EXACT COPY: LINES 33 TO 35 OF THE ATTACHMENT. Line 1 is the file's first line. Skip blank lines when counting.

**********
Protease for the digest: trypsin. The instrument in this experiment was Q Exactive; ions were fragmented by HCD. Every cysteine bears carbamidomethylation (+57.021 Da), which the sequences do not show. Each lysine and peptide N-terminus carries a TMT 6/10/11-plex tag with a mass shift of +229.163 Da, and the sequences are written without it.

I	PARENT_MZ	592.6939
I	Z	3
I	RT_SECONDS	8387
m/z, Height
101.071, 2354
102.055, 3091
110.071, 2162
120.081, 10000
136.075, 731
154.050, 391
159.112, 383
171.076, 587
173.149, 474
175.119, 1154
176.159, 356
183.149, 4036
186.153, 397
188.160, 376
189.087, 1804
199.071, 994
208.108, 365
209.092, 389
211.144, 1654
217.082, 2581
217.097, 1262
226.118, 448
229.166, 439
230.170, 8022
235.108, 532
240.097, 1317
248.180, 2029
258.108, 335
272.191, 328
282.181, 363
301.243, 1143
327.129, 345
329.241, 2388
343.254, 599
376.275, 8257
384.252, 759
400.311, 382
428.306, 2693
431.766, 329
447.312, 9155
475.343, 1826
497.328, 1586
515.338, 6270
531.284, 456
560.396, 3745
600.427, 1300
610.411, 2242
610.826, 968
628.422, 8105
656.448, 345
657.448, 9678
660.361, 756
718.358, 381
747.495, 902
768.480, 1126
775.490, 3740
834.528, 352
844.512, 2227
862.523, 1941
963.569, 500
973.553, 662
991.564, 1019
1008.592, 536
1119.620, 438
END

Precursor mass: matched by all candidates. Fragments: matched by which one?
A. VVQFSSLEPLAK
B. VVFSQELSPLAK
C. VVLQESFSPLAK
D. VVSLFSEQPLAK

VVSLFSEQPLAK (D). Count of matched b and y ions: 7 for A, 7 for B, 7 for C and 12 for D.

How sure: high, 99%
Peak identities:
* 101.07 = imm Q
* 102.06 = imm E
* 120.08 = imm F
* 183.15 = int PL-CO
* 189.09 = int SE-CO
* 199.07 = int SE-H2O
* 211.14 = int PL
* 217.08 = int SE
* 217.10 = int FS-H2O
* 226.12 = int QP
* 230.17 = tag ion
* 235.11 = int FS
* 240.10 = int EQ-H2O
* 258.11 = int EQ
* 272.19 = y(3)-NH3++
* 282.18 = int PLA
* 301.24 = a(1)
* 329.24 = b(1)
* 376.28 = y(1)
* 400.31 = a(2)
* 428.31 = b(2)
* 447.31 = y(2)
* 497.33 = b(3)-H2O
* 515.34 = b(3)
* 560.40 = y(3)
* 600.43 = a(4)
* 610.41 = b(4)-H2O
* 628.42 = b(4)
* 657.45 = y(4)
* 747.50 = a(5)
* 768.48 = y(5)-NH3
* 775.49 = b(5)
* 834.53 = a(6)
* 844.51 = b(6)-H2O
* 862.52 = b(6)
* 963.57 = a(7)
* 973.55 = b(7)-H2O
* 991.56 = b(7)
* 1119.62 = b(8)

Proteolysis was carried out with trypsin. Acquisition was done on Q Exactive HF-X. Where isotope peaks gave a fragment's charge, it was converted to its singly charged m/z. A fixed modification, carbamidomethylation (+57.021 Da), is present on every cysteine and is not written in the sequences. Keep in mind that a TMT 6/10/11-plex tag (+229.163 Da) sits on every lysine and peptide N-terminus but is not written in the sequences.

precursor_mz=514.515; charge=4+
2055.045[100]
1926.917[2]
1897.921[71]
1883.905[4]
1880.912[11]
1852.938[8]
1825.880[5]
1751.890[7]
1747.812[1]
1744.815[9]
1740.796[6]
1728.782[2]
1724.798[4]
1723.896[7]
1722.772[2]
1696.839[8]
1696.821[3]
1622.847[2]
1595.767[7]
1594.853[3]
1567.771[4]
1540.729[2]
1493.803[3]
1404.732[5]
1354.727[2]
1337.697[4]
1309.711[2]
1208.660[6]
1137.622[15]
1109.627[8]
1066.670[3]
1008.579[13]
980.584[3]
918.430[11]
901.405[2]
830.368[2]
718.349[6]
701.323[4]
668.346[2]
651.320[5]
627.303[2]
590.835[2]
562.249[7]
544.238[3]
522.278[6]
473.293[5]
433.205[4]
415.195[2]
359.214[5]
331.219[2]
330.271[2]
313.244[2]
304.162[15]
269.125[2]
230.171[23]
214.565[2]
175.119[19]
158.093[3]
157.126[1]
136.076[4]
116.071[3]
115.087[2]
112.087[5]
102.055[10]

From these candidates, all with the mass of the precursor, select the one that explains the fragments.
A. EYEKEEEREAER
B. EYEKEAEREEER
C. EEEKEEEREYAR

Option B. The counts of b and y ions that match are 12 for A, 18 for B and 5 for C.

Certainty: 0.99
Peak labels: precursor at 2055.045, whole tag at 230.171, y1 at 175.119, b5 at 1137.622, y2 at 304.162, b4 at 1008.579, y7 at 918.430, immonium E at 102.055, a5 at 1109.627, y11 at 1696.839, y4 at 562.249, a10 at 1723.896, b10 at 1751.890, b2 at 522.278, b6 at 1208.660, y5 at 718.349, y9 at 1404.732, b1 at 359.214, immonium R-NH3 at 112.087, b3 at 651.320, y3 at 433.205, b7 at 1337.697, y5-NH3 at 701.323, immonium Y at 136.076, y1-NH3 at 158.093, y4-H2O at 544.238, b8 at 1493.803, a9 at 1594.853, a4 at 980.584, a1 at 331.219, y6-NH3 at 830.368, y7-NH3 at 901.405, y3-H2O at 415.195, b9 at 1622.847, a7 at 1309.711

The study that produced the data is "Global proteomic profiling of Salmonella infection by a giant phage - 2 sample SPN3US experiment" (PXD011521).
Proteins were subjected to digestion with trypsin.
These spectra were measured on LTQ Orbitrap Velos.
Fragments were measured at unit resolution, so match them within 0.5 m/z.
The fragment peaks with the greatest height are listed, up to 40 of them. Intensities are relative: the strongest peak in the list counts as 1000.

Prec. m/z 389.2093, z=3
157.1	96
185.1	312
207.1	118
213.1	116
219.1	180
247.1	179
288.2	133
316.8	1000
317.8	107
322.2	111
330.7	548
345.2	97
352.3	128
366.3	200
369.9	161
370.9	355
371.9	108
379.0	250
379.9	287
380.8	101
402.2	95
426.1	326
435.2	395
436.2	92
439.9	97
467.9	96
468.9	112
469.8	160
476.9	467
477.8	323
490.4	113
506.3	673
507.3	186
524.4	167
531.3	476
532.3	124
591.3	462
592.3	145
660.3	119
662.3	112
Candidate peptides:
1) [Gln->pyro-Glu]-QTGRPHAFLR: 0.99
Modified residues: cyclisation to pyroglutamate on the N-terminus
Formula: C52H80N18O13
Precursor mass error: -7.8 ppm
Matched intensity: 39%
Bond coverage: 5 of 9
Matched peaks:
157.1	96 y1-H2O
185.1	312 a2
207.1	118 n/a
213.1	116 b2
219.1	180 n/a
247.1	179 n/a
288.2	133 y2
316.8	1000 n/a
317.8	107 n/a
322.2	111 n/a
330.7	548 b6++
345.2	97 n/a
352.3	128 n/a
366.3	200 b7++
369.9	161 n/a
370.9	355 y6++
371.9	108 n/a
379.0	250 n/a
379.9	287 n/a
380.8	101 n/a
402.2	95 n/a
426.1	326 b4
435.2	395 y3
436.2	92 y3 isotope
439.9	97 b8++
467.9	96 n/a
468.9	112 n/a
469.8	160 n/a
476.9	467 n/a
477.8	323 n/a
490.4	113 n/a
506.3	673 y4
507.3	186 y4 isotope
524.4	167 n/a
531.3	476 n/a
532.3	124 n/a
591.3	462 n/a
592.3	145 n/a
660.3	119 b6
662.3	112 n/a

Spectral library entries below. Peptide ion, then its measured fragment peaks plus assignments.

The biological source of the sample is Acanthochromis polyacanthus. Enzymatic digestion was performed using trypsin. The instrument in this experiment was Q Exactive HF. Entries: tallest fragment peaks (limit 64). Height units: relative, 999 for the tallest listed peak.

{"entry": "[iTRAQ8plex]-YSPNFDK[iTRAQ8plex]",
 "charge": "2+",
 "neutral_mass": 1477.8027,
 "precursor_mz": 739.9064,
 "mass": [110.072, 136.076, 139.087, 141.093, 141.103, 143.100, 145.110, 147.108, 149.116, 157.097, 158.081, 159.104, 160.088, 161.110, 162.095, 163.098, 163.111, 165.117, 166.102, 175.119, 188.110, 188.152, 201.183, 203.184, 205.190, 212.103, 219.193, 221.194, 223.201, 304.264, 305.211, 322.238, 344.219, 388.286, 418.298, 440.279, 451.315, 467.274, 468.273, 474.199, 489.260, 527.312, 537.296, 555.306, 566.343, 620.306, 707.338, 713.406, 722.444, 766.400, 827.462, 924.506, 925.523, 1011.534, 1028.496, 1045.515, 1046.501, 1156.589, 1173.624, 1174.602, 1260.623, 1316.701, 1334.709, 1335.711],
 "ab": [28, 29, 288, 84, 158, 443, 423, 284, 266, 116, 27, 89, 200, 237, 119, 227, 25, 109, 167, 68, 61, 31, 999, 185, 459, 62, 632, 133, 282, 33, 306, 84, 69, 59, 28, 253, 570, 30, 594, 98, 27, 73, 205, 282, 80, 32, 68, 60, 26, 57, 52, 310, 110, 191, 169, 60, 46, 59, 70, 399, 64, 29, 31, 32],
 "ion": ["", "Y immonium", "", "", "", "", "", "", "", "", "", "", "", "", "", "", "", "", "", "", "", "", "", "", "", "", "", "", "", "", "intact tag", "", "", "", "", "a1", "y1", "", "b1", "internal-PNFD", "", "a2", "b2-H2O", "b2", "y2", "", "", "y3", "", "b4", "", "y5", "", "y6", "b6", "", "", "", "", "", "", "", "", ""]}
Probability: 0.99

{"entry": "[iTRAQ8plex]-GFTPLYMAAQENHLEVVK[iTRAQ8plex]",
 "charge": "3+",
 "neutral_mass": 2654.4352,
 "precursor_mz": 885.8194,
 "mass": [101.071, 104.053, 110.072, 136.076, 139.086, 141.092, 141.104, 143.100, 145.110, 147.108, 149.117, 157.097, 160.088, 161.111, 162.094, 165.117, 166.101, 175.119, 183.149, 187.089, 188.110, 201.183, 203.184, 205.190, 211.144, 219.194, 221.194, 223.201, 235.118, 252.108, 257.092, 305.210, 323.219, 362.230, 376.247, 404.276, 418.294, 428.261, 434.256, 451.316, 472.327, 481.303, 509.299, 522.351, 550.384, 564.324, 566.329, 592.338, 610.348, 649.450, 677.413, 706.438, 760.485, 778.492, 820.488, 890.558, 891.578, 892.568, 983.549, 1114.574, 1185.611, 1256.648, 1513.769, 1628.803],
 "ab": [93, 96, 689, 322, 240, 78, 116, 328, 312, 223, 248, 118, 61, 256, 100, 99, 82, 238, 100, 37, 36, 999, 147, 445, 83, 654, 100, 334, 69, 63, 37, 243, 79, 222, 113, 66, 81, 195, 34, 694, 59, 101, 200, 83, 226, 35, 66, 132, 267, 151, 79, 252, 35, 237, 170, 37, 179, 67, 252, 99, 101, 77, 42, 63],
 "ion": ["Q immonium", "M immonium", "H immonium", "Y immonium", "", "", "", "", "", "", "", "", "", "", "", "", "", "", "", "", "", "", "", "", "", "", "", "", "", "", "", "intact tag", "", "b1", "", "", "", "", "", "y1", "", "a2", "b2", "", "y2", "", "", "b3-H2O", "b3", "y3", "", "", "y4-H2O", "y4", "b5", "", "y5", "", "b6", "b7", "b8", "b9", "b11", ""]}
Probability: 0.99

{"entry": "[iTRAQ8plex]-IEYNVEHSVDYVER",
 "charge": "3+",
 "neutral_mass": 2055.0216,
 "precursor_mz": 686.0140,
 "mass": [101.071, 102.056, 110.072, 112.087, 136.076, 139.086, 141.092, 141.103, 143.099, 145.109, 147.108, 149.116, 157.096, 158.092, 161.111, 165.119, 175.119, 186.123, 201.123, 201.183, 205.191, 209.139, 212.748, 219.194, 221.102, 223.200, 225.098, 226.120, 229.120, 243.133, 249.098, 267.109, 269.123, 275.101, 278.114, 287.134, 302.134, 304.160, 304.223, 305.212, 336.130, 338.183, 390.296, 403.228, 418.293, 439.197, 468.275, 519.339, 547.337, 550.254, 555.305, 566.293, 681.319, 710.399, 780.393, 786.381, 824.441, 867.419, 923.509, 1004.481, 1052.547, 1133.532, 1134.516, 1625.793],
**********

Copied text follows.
258.108, 335
272.191, 328
282.181, 363